Courtesy / ford, powell & carson and WestEast Design Group
A grove of heritage pecans has been protected. The traffic concerns of neighbors have been addressed. An 18th century acequia has been mapped and documented. Perimeter and security questions raised by commanders at Joint Base-Fort Sam Houston have been answered.
Members of the Alamo Colleges Citizens Advisory Committee pronounced themselves pleased Tuesday night with ford, powell & carson‘s evolving design of the $45 million central headquarters campus for the Alamo Colleges on the former 12.5-acre site at 2222 N. Alamo St. that for decades was home to Playland Park.
“This campus is not just something you are building for the Alamo Colleges, it’s a campus you are building for the community,” said Gloria Ray, the CAC chairwoman and a retired senior official at Kelly Air Force Base. “This will be a great structure that really enhances the reputation of the Alamo Colleges in the city.”
The schematic designs presented by ford, powell & carson Principals John Mize and Adam Reed showed a far more detailed and vibrant campus design than what committee members, Alamo Colleges officials, and concerned neighbors from Mahncke Park and Westfort neighborhoods reviewed in July.
The latest version that architects and committee members will show the Alamo Colleges board of trustees and senior administrators on Saturday, Nov. 12 preserves and showcases a rare grove of heritage pecan trees located on the northwest corner of the property. The tree canopy, once thinned of snag, will serve as a natural front door centerpiece to the main entrance of the North Building conference center.
More than 60% of the campus will remain undeveloped, Reed said. The two connected buildings, which will be home to more than 450 district workers, were reduced in size by 60,000 sq. ft. to 205,000 sq. ft., Mize added. The North Building conference center will still accommodate 400 people and be available for community and private events.
Rooftop solar panels for water heating and rainwater collection, and buildings that feature large, light-filled glass walls, shaded patios, and a grassy amphitheater will contribute to the project’s sustainability. The third floor views from the South Building, the larger, main administrative center, will feature unimpeded downtown skyline views. Exposed wood roof beams and soft lighting will set the buildings aglow after dark.
Reed said the buildings will include subtle design features recalling Playland Park’s roller coaster, putt-putt course, and other attractions. Going back more than two centuries before the amusement park, designers also will honor The Acequia Madre, built in 1719, that once carried water from the San Antonio River at what is now the Witte Museum south along a route parallel with Broadway Street to Mission San Antonio de Valero, and later, to the Alamo.
Raba-Kistner, an engineering, environmental, and consulting firm, spent two weeks conducting ground radar tests and backhoe digs to locate the acequia.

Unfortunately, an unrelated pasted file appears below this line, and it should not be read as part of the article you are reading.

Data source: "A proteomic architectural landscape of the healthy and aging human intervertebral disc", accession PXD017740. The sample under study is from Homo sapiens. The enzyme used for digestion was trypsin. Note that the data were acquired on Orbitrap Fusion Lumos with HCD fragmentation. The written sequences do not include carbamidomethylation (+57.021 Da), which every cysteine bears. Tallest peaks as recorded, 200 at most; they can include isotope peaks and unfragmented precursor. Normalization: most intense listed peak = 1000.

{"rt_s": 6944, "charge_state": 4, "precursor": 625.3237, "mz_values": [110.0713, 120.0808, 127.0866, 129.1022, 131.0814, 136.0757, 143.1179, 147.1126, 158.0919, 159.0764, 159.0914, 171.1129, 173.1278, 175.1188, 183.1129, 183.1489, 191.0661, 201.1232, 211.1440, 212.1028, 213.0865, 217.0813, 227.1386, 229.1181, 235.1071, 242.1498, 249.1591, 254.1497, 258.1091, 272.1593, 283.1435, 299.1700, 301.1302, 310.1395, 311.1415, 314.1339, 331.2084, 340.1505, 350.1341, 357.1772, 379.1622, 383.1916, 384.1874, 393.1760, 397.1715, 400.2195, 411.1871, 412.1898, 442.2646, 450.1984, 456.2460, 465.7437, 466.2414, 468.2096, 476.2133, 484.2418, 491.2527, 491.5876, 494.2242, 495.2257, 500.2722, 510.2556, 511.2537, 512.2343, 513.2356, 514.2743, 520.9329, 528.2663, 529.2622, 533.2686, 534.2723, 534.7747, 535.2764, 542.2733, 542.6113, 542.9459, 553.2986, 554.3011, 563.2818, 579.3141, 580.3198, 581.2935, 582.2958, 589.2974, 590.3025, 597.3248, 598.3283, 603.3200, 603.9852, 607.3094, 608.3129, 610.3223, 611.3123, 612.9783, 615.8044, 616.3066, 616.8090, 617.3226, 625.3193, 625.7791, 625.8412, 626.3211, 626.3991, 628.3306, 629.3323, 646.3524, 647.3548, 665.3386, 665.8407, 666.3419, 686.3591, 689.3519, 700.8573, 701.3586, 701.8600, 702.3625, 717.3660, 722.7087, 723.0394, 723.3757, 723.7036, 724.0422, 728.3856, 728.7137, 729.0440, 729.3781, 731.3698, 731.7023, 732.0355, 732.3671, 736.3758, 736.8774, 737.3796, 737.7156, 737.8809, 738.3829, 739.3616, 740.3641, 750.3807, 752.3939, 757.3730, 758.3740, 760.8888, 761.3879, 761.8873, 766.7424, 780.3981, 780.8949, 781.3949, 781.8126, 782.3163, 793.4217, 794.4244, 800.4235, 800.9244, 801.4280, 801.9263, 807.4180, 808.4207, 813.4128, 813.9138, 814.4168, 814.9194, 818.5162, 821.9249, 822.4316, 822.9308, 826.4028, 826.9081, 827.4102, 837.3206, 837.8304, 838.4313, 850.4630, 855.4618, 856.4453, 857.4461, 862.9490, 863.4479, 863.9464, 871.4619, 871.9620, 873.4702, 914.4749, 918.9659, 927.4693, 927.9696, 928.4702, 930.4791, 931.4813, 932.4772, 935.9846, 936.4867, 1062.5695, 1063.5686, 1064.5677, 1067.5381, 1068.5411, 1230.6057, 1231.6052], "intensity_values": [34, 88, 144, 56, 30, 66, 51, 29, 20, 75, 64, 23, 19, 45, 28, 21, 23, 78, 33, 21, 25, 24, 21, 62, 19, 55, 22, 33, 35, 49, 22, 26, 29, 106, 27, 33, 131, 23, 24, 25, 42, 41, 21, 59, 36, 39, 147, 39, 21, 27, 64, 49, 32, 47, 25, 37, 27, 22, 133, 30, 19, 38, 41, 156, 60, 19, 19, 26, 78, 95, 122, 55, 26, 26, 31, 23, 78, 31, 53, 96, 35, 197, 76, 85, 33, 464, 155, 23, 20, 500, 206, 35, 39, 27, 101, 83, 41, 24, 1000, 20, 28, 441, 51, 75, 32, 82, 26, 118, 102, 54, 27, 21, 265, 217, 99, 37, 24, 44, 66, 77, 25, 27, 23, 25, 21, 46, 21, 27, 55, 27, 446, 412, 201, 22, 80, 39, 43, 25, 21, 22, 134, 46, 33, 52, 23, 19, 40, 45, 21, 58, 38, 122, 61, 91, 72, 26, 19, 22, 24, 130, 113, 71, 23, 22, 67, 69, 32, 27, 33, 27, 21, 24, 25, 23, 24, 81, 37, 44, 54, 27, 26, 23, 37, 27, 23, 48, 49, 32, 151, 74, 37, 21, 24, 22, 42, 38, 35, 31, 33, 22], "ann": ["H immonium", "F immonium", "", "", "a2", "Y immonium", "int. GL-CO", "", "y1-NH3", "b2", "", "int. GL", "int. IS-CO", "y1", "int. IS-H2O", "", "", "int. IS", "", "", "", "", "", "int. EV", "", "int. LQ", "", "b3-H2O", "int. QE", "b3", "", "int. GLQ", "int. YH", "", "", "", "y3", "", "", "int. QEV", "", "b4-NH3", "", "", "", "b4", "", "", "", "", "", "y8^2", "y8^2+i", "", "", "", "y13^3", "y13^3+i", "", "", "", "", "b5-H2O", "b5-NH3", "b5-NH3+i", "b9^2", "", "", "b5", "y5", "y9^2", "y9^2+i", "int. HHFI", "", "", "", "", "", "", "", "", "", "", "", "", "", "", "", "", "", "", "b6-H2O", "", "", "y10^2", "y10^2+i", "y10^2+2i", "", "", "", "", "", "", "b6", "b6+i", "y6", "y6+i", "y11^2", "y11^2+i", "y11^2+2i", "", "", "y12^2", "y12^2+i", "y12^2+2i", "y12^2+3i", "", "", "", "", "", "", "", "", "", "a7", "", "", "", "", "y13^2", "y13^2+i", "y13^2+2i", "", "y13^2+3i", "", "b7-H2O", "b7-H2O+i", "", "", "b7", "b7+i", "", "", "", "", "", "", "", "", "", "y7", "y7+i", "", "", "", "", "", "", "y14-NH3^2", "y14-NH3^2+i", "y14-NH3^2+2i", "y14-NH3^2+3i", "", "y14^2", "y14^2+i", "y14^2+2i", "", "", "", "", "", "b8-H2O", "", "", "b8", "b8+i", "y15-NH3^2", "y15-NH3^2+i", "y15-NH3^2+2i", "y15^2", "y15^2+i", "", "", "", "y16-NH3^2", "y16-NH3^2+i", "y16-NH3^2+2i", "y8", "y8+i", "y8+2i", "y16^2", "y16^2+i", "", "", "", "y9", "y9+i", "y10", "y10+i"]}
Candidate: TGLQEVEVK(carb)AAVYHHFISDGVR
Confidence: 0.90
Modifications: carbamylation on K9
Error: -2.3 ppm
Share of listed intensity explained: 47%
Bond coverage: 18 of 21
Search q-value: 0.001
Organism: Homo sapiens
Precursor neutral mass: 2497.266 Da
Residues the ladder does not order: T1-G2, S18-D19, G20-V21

The latest renderings show the original course as it entered the property from the north along Cunningham Street, and curved its way around the “Walden Pond” natural area that juts like a peninsula into Fort Sam. The acequia then winds its way through the South Building, into the amphitheater and then south to Josephine Street.
“The acequia was never stone-lined, it was just an earthen ditch,” Mize said Tuesday evening. “We don’t know yet exactly how we are going to articulate it, but we will interpret the acequia history in a visible way.”
A horseshoe-shaped roundabout will take people in arriving vehicles around the tall stand of pecan trees to the front entrance. Pedestrian and bike paths will wend through the green spaces into and around the buildings.
Mize and Reed said the significant sloping of the land and landscaping will allow architects to screen surface parking, which has been reduced in size and redistributed around the campus to lessen the “box store” effect. A 100-space lot will be located on the northern edge of the campus along Cunningham Street, and 30 more spaces will be available around the horseshoe entryway. A second 100-space lot will be located farther south on the campus. Most employees will park in a two-story parking structure that will sit on the property’s far southeast corner, where the land slopes down to its low point.
Once slated for the chainsaw or bulldozer, the cry to preserve the stand of trees was first raised by CAC vice-chair Richardson “Dick” Gill, an anthropologist who has a doctorate degree in Mayan studies from UT-Austin. Gill is the former ranch manager of Cibolo Creek Ranch in West Texas and has a deep connection to the Texas landscape.
“I am very much in favor of this plan now,” Gill said at the end of the presentation.
Ray quipped that the green space should be named “Gill’s Grove” in his honor, prompting Mize to suggest Alamo Colleges officials might want to consider those naming rights at a price. The relaxed tone of the meeting and the many empty seats on an evening when the Cleveland Indians and Chicago Cubs were set to play a historic Game 7 in the World Series was a reflection that all sides in the design project appear to be aligned.
Approval of the design will now go to trustees.